There couldn’t be a work more fitting to reflect on the current situation of the “Venice of America” than Cokes’s removed but incisive visual essays that works through the traumas of displacement within the multiplicitous histories of a post-terror America.

Venice Beach was founded as an entertainment and development district in the early 20th century, with artificial canals dug to drain the brackish lagoon fed by the meandering Ballona Creek, once the site of the Tongva settlement, Guashna. This labor was largely performed by Black migrants who were relocated to the neighboring township of Oakwood. The “Venice of the West”, which used segregated gondolas to navigate the cement lined canals, was soon annexed by the City of Los Angeles but was consistently underserved by city services and marked for disinvestment by the federal government in 1939. 


Until recently, there had been a sprawling encampment of unhoused people down Venice Boulevard from Beyond Baroque to Erewhon, the most expensive grocery store in America where you can by a 2 liter bottle of “hyperoxygenated” water for $25.99. Agelinos are often inured to the class extremes that pervade the city, preferring the “museum” of the car, the gated community, the arcade-style mall, or curated grocery experience. The museum in this sense is the curated environment, the controlled space, the inoffensive, aesthetic space. The street is chaos, sadness, destitution: an uncaring bricolage. A quality generally referred to, and minimized as, “grittiness”.


Since its heyday in the 70’s and 80’s, Beyond Baroque has continued to advance the public awareness of and involvement in the literary arts, providing a challenging program of performances, readings and publications that promotes new work by artists and writers, the latest alumna of which is Amanda Gorman. Furthermore, it has played a leading role in advocating for the historical protection of the Westminster Baptist Church, the first Baptist Church in Venice, and a symbol of place that resonates greatly with the community of Oakwood. In 2017, the pastor sold the church for $6.3 million, without the knowledge or approval of the broader community, to media giant Jay Penske, who wanted to convert the church into his private home. Penske Media, you might have heard recently, just dissolved literary digest Bookforum weeks after acquiring the publication’s parent company Artforum International Magazine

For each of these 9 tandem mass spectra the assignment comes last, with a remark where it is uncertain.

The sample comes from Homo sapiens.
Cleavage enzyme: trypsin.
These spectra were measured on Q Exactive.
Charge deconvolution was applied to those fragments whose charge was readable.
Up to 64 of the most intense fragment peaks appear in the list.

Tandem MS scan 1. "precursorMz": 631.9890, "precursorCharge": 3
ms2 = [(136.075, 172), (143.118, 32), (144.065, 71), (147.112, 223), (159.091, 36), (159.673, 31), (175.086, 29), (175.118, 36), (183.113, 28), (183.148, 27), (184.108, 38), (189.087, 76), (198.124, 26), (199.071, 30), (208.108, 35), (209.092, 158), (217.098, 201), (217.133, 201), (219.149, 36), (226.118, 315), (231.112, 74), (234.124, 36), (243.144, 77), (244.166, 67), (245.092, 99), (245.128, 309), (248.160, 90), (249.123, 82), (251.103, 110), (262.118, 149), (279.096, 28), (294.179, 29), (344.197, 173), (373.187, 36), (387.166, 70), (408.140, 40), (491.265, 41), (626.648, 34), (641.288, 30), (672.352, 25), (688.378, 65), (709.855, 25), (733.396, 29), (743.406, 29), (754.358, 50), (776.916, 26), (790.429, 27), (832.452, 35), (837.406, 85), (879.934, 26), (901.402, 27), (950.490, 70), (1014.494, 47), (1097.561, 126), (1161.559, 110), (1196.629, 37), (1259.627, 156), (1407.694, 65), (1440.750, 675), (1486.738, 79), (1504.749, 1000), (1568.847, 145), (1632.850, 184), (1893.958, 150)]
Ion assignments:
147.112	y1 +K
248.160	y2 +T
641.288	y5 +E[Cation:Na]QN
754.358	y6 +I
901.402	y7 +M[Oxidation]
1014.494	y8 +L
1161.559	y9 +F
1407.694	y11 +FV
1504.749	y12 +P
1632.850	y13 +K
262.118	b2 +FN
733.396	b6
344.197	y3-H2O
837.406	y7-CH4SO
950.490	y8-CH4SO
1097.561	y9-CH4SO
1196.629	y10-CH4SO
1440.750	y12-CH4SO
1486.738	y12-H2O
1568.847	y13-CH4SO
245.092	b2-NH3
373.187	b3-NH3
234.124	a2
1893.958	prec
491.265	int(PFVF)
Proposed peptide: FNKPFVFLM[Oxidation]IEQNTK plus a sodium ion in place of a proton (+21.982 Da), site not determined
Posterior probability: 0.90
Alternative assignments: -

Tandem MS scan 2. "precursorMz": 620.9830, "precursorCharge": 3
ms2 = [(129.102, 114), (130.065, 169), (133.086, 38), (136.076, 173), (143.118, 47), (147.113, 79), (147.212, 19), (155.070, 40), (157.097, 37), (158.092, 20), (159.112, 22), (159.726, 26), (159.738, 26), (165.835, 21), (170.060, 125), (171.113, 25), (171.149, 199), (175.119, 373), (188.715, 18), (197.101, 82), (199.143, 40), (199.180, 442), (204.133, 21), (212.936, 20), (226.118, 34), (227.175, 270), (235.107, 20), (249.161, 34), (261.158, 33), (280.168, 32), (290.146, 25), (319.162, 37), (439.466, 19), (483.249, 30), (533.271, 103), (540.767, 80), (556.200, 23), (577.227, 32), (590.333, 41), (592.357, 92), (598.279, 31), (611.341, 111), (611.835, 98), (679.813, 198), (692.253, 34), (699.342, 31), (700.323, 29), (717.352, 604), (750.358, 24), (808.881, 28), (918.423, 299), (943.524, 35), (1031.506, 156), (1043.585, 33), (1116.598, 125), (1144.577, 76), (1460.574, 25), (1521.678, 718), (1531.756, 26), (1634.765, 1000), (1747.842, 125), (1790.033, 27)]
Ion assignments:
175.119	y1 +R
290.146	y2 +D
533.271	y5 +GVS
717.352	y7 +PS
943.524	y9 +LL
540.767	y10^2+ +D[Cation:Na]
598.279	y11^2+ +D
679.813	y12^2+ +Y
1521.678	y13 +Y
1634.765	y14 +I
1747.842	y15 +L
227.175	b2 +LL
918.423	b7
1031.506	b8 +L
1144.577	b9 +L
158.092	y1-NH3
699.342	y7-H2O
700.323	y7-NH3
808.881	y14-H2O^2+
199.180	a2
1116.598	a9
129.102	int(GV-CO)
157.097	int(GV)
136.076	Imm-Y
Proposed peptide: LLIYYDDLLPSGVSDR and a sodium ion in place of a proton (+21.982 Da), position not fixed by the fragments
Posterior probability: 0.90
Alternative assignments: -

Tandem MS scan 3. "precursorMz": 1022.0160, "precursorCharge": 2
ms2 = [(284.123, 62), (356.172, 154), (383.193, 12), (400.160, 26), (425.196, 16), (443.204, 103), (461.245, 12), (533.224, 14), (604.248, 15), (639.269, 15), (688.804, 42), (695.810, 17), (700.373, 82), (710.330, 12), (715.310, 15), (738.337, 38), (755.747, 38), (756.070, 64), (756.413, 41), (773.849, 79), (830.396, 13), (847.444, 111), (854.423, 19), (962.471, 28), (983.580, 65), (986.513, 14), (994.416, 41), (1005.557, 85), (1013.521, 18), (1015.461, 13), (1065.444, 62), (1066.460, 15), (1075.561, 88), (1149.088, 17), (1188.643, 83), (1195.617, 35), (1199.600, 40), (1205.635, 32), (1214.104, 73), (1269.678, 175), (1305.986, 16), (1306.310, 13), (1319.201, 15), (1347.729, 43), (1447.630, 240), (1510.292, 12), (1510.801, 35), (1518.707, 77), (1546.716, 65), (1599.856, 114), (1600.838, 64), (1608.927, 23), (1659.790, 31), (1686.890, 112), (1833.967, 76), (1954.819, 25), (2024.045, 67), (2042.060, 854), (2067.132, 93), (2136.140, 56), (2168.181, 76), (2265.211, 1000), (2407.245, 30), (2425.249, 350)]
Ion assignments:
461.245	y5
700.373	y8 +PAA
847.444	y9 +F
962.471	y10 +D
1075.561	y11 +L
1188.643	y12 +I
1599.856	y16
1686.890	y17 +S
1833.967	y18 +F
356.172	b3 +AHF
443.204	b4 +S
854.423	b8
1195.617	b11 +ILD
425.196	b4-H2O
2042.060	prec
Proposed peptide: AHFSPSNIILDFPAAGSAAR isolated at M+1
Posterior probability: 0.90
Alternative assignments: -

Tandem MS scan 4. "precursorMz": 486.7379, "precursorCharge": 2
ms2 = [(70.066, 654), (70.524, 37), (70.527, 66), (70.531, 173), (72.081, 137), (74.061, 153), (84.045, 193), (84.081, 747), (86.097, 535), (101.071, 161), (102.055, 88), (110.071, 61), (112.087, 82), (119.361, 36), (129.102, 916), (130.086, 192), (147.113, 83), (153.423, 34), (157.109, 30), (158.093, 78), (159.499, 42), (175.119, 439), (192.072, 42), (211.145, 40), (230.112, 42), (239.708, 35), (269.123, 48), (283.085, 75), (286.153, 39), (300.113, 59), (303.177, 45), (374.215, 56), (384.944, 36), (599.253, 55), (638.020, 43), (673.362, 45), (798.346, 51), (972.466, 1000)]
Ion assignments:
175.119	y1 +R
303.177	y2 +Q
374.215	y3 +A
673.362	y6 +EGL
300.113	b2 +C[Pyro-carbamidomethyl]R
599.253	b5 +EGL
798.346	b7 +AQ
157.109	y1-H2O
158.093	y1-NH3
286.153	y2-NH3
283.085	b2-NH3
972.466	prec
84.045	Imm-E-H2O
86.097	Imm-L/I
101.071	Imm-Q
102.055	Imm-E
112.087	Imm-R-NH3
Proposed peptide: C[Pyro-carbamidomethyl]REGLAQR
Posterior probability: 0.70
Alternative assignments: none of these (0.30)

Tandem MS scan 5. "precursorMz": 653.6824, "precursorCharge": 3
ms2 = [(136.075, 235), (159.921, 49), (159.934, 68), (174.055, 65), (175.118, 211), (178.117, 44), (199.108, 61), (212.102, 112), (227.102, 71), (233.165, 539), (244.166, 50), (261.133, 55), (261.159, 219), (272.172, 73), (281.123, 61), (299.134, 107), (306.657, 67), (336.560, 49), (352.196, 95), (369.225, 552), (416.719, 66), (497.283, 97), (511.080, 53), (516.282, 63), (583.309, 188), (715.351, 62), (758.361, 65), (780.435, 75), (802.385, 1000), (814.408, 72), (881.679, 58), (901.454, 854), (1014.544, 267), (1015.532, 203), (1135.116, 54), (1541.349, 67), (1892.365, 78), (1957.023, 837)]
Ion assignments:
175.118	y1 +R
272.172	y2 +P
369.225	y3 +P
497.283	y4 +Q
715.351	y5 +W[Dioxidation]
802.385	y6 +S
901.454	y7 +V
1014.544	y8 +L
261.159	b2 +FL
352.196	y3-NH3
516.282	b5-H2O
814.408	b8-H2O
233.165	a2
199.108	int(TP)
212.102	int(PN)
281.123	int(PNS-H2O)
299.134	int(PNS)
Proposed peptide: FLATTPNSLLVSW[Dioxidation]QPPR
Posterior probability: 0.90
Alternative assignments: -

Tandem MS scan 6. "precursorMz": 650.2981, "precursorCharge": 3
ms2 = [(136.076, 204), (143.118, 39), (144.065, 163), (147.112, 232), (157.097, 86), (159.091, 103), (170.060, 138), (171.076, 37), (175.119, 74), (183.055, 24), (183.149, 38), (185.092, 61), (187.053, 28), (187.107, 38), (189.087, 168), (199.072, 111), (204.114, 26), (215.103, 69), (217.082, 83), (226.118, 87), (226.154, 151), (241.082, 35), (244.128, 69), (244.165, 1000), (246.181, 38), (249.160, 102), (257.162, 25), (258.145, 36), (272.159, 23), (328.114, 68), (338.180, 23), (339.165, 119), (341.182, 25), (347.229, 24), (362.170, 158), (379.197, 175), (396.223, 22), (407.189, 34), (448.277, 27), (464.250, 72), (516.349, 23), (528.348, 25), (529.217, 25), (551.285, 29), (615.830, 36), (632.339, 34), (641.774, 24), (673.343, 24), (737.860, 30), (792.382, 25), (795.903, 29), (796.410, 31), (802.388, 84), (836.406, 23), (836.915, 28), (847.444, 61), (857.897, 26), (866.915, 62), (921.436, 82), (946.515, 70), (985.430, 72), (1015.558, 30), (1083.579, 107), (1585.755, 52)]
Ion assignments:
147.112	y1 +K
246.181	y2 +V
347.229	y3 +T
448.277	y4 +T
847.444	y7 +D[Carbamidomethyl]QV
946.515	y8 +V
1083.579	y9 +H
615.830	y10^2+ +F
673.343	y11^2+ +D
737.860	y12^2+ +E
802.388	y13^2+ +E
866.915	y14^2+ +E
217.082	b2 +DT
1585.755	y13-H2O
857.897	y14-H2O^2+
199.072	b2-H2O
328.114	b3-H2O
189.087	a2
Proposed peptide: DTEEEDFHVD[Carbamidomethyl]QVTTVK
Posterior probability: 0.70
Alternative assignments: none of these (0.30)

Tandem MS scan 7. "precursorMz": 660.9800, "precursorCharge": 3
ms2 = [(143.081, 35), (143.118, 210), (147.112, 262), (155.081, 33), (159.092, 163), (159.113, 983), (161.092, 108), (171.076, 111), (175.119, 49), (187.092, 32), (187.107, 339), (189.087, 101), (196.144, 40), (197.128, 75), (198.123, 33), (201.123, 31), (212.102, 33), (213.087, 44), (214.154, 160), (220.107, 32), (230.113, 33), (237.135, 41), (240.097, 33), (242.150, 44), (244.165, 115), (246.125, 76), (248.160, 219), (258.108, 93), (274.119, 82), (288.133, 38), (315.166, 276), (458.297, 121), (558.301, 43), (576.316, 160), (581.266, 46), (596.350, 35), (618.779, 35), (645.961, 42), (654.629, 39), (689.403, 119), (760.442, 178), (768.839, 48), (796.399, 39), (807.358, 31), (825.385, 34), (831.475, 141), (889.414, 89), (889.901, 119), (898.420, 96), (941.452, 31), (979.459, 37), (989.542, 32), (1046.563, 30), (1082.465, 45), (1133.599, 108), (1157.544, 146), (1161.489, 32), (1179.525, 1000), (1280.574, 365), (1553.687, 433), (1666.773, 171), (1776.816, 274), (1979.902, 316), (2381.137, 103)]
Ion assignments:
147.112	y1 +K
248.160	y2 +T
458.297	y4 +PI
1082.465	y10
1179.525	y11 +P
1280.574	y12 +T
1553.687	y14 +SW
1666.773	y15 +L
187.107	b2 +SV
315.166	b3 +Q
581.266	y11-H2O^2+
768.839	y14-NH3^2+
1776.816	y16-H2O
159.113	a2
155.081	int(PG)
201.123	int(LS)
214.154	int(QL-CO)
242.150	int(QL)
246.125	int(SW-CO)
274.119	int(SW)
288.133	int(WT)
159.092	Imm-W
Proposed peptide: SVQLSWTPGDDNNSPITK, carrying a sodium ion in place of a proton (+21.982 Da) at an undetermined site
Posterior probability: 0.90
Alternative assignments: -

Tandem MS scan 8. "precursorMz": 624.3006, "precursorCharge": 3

The Oakwood community is one of the few remaining Black communities in Los Angeles within a mile of the beach, dating back five generations. To the North, the Belmar Neighborhood is the oldest of all seaside Black communities in the SoCal region, dating from the immigration of African Americans to California after the Civil War. In 1950, the City of Santa Monica literally set the neighborhood (homes, stores, community centers, etc.) on fire to make way for the current Civic Center, Courthouse, and freeway access as part of a federal funding program that disproportionately affected Black communities across the country (80% of people displaced by this program were Black). Today, there is a significant effort to educate the public about this injustice known as the Belmar History + Art initiative and calls for reparations for descendants of the displaced have grown louder but the only real offer so far has been the insulting chance for descendants to be included on an affordable housing waiting list.  

To read the complete Against the Edge text and learn about other sites and artists included in Frieze Projects curated by Jay Ezra Nayssan and Del Vaz Projects, click here.